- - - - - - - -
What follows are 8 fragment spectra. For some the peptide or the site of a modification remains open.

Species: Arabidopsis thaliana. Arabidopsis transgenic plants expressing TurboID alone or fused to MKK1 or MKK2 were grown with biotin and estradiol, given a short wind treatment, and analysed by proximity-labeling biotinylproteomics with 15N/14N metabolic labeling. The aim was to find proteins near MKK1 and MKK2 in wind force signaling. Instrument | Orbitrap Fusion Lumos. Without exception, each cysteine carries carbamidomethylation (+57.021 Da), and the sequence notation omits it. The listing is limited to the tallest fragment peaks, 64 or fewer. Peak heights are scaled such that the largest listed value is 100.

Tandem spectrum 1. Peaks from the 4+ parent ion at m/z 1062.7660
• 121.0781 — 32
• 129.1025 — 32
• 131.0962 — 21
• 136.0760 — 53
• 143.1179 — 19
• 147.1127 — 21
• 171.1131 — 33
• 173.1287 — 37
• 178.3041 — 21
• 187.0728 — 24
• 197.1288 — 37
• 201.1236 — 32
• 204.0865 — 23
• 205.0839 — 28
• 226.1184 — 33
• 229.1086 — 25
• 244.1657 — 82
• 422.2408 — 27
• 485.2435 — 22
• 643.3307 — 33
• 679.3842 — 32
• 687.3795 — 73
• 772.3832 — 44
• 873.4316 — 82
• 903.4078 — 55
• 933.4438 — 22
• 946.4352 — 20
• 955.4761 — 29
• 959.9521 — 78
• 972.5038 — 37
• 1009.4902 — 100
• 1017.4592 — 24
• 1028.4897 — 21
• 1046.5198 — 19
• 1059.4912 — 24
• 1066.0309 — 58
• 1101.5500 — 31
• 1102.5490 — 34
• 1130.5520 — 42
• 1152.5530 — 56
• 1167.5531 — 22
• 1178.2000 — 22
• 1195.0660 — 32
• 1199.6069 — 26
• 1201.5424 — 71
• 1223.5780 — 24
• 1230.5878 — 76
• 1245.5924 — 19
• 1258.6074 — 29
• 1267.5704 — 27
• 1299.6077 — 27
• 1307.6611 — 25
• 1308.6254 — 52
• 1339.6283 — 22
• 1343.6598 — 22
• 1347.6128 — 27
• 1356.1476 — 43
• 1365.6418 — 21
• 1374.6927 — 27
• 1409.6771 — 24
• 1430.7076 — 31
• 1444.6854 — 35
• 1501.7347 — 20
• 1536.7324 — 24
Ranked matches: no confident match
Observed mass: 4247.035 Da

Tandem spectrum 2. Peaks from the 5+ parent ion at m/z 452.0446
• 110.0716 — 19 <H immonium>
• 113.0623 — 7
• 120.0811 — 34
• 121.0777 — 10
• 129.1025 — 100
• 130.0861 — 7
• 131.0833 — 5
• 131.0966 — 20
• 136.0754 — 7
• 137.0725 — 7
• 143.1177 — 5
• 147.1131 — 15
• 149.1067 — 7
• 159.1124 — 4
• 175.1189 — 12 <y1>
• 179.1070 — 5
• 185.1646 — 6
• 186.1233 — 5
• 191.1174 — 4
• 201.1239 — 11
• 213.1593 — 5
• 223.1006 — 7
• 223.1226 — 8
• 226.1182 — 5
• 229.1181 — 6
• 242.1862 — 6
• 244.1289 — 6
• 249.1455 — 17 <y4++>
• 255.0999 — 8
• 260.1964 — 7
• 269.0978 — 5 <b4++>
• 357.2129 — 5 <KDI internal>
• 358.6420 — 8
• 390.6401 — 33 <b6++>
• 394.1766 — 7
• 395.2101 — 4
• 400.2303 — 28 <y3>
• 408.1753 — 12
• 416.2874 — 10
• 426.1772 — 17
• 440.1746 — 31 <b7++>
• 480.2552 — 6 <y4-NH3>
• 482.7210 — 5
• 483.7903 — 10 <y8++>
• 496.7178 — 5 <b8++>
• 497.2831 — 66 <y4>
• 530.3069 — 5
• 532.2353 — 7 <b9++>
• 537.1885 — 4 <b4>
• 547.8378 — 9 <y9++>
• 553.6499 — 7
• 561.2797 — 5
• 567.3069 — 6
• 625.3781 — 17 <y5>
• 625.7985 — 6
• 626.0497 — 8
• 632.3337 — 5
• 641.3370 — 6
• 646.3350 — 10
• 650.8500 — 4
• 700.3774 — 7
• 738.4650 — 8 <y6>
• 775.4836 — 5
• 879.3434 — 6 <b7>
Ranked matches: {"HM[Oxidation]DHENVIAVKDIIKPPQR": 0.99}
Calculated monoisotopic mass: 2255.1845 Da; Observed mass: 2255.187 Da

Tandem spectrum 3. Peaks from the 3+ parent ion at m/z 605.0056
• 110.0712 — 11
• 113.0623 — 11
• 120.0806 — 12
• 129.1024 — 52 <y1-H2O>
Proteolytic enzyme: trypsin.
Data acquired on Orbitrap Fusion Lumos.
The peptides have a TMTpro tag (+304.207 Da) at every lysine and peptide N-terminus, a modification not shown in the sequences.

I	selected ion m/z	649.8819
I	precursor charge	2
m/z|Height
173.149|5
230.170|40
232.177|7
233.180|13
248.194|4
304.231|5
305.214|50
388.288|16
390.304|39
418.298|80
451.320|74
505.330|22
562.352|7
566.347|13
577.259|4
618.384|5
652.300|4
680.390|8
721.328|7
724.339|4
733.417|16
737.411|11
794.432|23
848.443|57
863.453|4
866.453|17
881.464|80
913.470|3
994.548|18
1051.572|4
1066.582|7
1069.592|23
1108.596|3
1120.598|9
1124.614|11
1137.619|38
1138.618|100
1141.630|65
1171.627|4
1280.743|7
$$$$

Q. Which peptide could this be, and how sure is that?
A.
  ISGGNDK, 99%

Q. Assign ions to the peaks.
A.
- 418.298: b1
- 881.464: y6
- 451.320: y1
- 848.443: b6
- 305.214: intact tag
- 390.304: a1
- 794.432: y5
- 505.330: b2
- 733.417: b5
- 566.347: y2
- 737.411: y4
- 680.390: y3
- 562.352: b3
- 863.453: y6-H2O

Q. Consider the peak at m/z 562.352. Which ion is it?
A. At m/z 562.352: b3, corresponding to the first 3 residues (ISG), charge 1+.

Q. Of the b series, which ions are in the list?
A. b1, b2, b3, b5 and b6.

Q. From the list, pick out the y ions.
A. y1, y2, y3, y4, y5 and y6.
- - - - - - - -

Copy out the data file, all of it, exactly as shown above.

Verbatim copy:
What follows are 8 fragment spectra. For some the peptide or the site of a modification remains open.

Species: Arabidopsis thaliana. Arabidopsis transgenic plants expressing TurboID alone or fused to MKK1 or MKK2 were grown with biotin and estradiol, given a short wind treatment, and analysed by proximity-labeling biotinylproteomics with 15N/14N metabolic labeling. The aim was to find proteins near MKK1 and MKK2 in wind force signaling. Instrument | Orbitrap Fusion Lumos. Without exception, each cysteine carries carbamidomethylation (+57.021 Da), and the sequence notation omits it. The listing is limited to the tallest fragment peaks, 64 or fewer. Peak heights are scaled such that the largest listed value is 100.

Tandem spectrum 1. Peaks from the 4+ parent ion at m/z 1062.7660
• 121.0781 — 32
• 129.1025 — 32
• 131.0962 — 21
• 136.0760 — 53
• 143.1179 — 19
• 147.1127 — 21
• 171.1131 — 33
• 173.1287 — 37
• 178.3041 — 21
• 187.0728 — 24
• 197.1288 — 37
• 201.1236 — 32
• 204.0865 — 23
• 205.0839 — 28
• 226.1184 — 33
• 229.1086 — 25
• 244.1657 — 82
• 422.2408 — 27
• 485.2435 — 22
• 643.3307 — 33
• 679.3842 — 32
• 687.3795 — 73
• 772.3832 — 44
• 873.4316 — 82
• 903.4078 — 55
• 933.4438 — 22
• 946.4352 — 20
• 955.4761 — 29
• 959.9521 — 78
• 972.5038 — 37
• 1009.4902 — 100
• 1017.4592 — 24
• 1028.4897 — 21
• 1046.5198 — 19
• 1059.4912 — 24
• 1066.0309 — 58
• 1101.5500 — 31
• 1102.5490 — 34
• 1130.5520 — 42
• 1152.5530 — 56
• 1167.5531 — 22
• 1178.2000 — 22
• 1195.0660 — 32
• 1199.6069 — 26
• 1201.5424 — 71
• 1223.5780 — 24
• 1230.5878 — 76
• 1245.5924 — 19
• 1258.6074 — 29
• 1267.5704 — 27
• 1299.6077 — 27
• 1307.6611 — 25
• 1308.6254 — 52
• 1339.6283 — 22
• 1343.6598 — 22
• 1347.6128 — 27
• 1356.1476 — 43
• 1365.6418 — 21
• 1374.6927 — 27
• 1409.6771 — 24
• 1430.7076 — 31
• 1444.6854 — 35
• 1501.7347 — 20
• 1536.7324 — 24
Ranked matches: no confident match
Observed mass: 4247.035 Da

Tandem spectrum 2. Peaks from the 5+ parent ion at m/z 452.0446
• 110.0716 — 19 <H immonium>
• 113.0623 — 7
• 120.0811 — 34
• 121.0777 — 10
• 129.1025 — 100
• 130.0861 — 7
• 131.0833 — 5
• 131.0966 — 20
• 136.0754 — 7
• 137.0725 — 7
• 143.1177 — 5
• 147.1131 — 15
• 149.1067 — 7
• 159.1124 — 4
• 175.1189 — 12 <y1>
• 179.1070 — 5
• 185.1646 — 6
• 186.1233 — 5
• 191.1174 — 4
• 201.1239 — 11
• 213.1593 — 5
• 223.1006 — 7
• 223.1226 — 8
• 226.1182 — 5
• 229.1181 — 6
• 242.1862 — 6
• 244.1289 — 6
• 249.1455 — 17 <y4++>
• 255.0999 — 8
• 260.1964 — 7
• 269.0978 — 5 <b4++>
• 357.2129 — 5 <KDI internal>
• 358.6420 — 8
• 390.6401 — 33 <b6++>
• 394.1766 — 7
• 395.2101 — 4
• 400.2303 — 28 <y3>
• 408.1753 — 12
• 416.2874 — 10
• 426.1772 — 17
• 440.1746 — 31 <b7++>
• 480.2552 — 6 <y4-NH3>
• 482.7210 — 5
• 483.7903 — 10 <y8++>
• 496.7178 — 5 <b8++>
• 497.2831 — 66 <y4>
• 530.3069 — 5
• 532.2353 — 7 <b9++>
• 537.1885 — 4 <b4>
• 547.8378 — 9 <y9++>
• 553.6499 — 7
• 561.2797 — 5
• 567.3069 — 6
• 625.3781 — 17 <y5>
• 625.7985 — 6
• 626.0497 — 8
• 632.3337 — 5
• 641.3370 — 6
• 646.3350 — 10
• 650.8500 — 4
• 700.3774 — 7
• 738.4650 — 8 <y6>
• 775.4836 — 5
• 879.3434 — 6 <b7>
Ranked matches: {"HM[Oxidation]DHENVIAVKDIIKPPQR": 0.99}
Calculated monoisotopic mass: 2255.1845 Da; Observed mass: 2255.187 Da

Tandem spectrum 3. Peaks from the 3+ parent ion at m/z 605.0056
• 110.0712 — 11
• 113.0623 — 11
• 120.0806 — 12
• 129.1024 — 52 <y1-H2O>
Proteolytic enzyme: trypsin.
Data acquired on Orbitrap Fusion Lumos.
The peptides have a TMTpro tag (+304.207 Da) at every lysine and peptide N-terminus, a modification not shown in the sequences.

I	selected ion m/z	649.8819
I	precursor charge	2
m/z|Height
173.149|5
230.170|40
232.177|7
233.180|13
248.194|4
304.231|5
305.214|50
388.288|16
390.304|39
418.298|80
451.320|74
505.330|22
562.352|7
566.347|13
577.259|4
618.384|5
652.300|4
680.390|8
721.328|7
724.339|4
733.417|16
737.411|11
794.432|23
848.443|57
863.453|4
866.453|17
881.464|80
913.470|3
994.548|18
1051.572|4
1066.582|7
1069.592|23
1108.596|3
1120.598|9
1124.614|11
1137.619|38
1138.618|100
1141.630|65
1171.627|4
1280.743|7
$$$$

Q. Which peptide could this be, and how sure is that?
A.
  ISGGNDK, 99%

Q. Assign ions to the peaks.
A.
- 418.298: b1
- 881.464: y6
- 451.320: y1
- 848.443: b6
- 305.214: intact tag
- 390.304: a1
- 794.432: y5
- 505.330: b2
- 733.417: b5
- 566.347: y2
- 737.411: y4
- 680.390: y3
- 562.352: b3
- 863.453: y6-H2O

Q. Consider the peak at m/z 562.352. Which ion is it?
A. At m/z 562.352: b3, corresponding to the first 3 residues (ISG), charge 1+.

Q. Of the b series, which ions are in the list?
A. b1, b2, b3, b5 and b6.

Q. From the list, pick out the y ions.
A. y1, y2, y3, y4, y5 and y6.